2. An Ebenezer Scrooge-Style Nightcap

You know those long floppy hats people used to sleep in in the 1700s? SUCH a 20s move. Unless you work in a living history museum or your head is chilly or you like it.

3. Bug Spray

We’re old now. Just let the bugs bite you. Winter will fall soon enough.

4. A Cursed Gemstone

You’ve GOT to get that thing exorcised, Jessica. We’ve told you.

5. Moon Shoes As Regular Shoes

 

Have I wanted shoes that were tiny trampolines for my feet since 1995? Yes. Do I wear them to the office? No, Brittany. The rest of us DO NOT WEAR THEM TO THE OFFICE.

6. Masks On Regular Days

If you wear a mask, and it’s not Halloween or Mardi Gras or a costume party or V for Vendetta, and there’s not medical reason, I’m going to think you have something to hide — and that thing is your face.

7. Your Prom Dress, To Work

8. Your Work Dress, To Prom

9. Brass Knuckles But Made Of Ring Pops

Although getting hit by candy-slobber might be even worse than getting straight-up hit with brass knuckles. Never mind. As you were.

10. Stolen Clothing

Not that I necessary believe in bad karma, but I do and this is.

11. A Smile On Command

Anyone who tells you to smile deserves a frown.

12. Your Childhood D.A.R.E. Shirt, Ironically

They were so earnest, you know?

13. A Skirtless Bathing Suit

Like how little boys would be breeched in Victorian times or how marriageable girls would wear their hair up… also in Victorian times, skirted bathing suits are a fashion rite of passage. Nothing hides a three-decades-old butt like the world’s smallest skirt. I don’t make the rules.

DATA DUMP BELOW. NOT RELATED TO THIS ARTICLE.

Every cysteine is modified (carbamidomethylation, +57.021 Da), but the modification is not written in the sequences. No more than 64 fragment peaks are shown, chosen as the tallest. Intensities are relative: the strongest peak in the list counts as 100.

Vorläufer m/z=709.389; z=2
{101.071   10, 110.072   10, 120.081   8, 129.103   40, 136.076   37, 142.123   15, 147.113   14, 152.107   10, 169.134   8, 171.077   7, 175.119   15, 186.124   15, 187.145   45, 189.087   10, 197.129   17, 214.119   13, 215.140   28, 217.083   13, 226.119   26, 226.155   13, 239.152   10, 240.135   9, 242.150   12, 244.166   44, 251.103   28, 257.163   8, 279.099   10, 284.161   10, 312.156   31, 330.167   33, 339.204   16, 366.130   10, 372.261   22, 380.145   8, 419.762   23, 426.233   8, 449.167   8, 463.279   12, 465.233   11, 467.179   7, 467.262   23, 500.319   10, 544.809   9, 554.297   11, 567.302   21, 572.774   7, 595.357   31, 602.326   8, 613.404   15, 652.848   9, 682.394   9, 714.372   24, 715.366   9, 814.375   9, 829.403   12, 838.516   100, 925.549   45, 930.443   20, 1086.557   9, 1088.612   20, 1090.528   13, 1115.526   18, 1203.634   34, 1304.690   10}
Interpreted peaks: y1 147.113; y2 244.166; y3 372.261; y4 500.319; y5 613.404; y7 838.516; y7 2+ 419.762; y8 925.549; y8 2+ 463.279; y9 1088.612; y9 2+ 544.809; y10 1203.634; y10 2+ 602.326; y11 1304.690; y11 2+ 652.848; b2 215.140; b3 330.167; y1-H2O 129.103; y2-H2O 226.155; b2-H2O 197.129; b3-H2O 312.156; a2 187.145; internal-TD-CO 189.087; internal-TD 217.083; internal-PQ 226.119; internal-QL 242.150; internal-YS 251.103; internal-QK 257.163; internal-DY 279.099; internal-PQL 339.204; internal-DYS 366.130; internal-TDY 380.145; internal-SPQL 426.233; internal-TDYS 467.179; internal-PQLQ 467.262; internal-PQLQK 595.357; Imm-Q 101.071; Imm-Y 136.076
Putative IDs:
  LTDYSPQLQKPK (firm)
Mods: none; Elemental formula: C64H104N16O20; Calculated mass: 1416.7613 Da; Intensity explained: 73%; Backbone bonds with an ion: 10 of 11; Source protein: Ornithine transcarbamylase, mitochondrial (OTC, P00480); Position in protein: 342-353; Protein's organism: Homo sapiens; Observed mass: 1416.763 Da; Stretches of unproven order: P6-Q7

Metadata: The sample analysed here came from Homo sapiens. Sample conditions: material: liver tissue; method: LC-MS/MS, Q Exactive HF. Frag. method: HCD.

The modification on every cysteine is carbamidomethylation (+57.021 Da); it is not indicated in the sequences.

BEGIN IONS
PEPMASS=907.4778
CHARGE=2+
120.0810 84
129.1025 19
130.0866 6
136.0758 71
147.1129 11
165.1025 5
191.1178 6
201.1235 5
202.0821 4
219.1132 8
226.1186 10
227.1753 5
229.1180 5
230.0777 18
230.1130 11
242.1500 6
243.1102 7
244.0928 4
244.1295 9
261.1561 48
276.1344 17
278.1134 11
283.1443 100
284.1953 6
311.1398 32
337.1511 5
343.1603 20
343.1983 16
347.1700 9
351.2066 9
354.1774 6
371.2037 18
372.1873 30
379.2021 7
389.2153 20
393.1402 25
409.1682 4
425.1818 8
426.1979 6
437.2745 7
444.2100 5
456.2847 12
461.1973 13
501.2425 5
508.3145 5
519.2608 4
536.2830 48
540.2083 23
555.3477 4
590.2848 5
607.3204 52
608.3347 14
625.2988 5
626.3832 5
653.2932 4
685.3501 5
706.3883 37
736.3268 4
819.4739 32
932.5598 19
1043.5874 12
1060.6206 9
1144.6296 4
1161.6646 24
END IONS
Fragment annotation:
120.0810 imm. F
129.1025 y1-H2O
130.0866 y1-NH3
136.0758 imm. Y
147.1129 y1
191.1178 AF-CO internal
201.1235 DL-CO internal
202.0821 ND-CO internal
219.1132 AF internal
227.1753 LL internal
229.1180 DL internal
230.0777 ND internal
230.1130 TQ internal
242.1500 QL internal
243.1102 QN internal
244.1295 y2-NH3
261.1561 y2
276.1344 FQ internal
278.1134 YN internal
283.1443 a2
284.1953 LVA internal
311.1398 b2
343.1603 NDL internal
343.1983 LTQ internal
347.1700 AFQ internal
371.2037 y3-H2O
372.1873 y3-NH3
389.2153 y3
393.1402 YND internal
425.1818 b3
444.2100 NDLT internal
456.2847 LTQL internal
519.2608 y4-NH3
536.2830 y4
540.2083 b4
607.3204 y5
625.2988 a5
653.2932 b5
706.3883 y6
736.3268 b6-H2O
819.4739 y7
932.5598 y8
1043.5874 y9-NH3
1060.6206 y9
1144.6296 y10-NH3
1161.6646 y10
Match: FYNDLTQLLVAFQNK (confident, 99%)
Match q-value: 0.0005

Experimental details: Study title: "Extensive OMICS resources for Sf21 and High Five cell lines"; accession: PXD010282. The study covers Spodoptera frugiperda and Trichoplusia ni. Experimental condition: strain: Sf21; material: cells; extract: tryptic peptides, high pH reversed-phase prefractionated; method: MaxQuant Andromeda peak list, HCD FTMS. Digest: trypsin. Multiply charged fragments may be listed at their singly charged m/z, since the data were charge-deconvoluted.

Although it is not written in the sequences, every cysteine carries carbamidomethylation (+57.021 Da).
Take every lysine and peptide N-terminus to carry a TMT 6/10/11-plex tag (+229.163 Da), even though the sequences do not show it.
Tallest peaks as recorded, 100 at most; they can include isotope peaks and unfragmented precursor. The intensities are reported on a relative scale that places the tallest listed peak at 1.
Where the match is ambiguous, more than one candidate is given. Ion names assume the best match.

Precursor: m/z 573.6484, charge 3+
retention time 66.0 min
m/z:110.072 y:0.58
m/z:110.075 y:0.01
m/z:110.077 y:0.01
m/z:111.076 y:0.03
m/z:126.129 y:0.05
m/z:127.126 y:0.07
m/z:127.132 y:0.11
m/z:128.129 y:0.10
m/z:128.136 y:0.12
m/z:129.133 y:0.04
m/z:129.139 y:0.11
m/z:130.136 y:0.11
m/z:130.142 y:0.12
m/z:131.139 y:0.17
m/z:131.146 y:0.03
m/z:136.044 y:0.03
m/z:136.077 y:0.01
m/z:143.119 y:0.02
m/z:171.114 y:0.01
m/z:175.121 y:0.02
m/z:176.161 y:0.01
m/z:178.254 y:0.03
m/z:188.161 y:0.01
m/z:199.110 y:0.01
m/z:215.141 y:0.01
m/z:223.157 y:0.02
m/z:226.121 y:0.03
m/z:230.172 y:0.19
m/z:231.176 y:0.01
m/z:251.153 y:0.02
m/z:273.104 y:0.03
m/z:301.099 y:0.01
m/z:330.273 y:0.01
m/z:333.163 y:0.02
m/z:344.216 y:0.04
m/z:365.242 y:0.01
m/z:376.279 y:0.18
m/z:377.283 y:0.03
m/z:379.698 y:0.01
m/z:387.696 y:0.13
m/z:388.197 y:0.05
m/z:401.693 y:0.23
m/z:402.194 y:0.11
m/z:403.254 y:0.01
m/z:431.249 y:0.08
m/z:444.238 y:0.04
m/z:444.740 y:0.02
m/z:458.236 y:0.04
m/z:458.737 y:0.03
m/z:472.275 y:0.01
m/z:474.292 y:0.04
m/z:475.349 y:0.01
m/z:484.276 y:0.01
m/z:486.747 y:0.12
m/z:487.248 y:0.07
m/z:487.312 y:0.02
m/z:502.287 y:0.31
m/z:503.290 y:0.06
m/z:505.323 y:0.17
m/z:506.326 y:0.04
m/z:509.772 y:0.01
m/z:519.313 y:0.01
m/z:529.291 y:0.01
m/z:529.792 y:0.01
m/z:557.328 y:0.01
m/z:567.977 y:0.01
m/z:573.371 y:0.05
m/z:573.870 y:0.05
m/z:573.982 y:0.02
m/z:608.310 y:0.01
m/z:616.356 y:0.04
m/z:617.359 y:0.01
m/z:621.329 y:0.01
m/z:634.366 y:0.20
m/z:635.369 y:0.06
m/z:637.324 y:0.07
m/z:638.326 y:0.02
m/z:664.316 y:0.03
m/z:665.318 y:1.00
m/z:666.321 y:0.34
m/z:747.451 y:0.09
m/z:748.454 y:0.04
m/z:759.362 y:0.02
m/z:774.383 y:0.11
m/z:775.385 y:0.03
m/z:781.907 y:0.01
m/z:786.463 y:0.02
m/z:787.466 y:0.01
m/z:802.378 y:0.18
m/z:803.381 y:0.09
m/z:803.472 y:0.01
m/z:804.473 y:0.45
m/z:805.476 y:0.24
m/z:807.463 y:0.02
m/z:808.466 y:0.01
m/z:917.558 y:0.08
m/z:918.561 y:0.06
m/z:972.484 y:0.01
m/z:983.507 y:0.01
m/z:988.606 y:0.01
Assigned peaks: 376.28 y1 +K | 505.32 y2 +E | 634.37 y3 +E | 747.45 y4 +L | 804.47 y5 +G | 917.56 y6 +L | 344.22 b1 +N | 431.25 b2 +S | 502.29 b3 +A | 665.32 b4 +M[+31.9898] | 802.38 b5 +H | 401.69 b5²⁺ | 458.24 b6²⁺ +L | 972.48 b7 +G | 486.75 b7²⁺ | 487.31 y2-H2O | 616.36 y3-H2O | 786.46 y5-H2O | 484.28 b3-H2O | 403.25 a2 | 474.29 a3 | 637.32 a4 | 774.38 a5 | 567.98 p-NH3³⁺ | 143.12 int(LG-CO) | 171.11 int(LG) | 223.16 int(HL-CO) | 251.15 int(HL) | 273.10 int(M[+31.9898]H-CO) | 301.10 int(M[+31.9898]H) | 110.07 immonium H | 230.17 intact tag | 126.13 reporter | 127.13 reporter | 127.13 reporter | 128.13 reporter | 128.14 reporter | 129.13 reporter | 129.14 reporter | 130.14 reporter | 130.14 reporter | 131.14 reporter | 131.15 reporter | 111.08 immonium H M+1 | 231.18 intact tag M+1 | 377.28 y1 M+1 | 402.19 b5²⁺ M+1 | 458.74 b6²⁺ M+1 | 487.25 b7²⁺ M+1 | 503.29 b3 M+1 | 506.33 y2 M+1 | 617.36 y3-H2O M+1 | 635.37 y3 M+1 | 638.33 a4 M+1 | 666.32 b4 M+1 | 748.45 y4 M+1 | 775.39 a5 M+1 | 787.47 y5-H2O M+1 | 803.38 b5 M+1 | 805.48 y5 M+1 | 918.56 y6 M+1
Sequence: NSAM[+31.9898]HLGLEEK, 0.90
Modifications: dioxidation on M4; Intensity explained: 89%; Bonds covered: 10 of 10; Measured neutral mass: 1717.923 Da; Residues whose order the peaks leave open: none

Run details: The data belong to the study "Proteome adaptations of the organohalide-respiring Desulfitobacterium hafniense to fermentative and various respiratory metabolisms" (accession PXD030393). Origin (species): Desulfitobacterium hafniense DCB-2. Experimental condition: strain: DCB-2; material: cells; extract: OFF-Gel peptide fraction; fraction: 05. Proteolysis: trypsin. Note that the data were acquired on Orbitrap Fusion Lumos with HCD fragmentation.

[Note: I find bathing suit skirts cute. It’s happening.]

14. Pants

Oh, you can wear them, but we have to call them slacks now.

15. Old Lady Makeup From A Play

On stage, fine. Off stage, we are TOO OLD FOR THIS. Someone could really think you’ve lived a lot of years.

16. A BE -FRI Necklace If You Aren’t Still ST -ENDS With Whoever Has The Other Half

No one wants to be the ST -ENDS so I assume you’re not wearing that.

17. Your Friend’s Glasses To See How They Look

Why do you keep trying on your friends’ glasses to see how they look when you know you can only see a blur? Molly. You’ve done this since you were 5. Learn a lesson.

[I’m Molly, yes.]

18. A Character Costume As A Disney Guest

This is actually real. Adult guests cannot dress up as characters at Disney. To think I’ll never experience the Bibidi Bobidi Boutique…

19. Kleenex Box Shoes

Find your shoes, your house is a mess.

20. Anything You Don’t Like

The Parent Trap Is Our Aesthetic

It’s summer, and our aesthetic is The Parent Trap (1998): a rustic cabin in a pine forest, a kicky new summer haircut, a sedate London home, secret twins, a sprawling Napa estate, getting your ears pierced by a child, comfy yet timeless sundresses, midafternoon dips in the pool with your dad’s too-young fiancee, casual camping gear, finding out your parents were totally OK with never seeing one of their children again… The Parent Trap has it all.

Although remakes usually pale in comparison to the original, The Parent Trap is different. The Hayley Mills version is fine, but it’s the Lindsay Lohan adaptation that I go to time and time again. It came out when I was 11 – the same age as Hallie and Annie, and could have passed as their triplet – and although almost two decades have gone by, it feels ageless. It’s no mistake that this is our second “___ Is Our Aesthetic” post featuring a film from Nancy Meyers, romcom queen and kitchen guru extraordinaire: all of her movies feel fresh and current when they come out, and thanks to her use of timeless and playful styling, they stay that way.